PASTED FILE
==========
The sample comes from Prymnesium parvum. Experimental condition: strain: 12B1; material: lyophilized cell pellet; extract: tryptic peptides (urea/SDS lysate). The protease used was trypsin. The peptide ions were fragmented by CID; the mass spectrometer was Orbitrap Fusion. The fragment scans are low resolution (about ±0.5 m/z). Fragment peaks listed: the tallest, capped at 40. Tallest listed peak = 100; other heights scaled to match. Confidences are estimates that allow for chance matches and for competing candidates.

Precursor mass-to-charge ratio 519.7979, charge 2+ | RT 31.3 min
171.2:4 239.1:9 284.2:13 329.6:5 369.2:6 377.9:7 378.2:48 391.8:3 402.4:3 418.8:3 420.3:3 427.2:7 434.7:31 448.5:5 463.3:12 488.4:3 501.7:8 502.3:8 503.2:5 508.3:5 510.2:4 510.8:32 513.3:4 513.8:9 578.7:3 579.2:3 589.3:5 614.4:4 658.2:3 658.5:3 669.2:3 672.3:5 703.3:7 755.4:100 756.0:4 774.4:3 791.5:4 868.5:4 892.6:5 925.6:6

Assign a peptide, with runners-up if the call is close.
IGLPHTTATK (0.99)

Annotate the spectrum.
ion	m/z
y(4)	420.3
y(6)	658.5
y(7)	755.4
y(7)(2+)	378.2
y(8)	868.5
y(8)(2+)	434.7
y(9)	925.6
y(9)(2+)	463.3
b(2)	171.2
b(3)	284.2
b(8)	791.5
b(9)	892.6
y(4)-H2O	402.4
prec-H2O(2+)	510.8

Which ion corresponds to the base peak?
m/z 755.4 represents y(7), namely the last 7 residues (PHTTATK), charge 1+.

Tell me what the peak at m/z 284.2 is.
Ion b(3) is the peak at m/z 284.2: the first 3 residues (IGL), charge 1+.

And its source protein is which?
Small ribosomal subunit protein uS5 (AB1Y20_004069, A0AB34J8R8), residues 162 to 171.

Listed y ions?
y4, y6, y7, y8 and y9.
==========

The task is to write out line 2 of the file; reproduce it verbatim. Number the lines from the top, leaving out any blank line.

Precursor mass-to-charge ratio 519.7979, charge 2+ | RT 31.3 min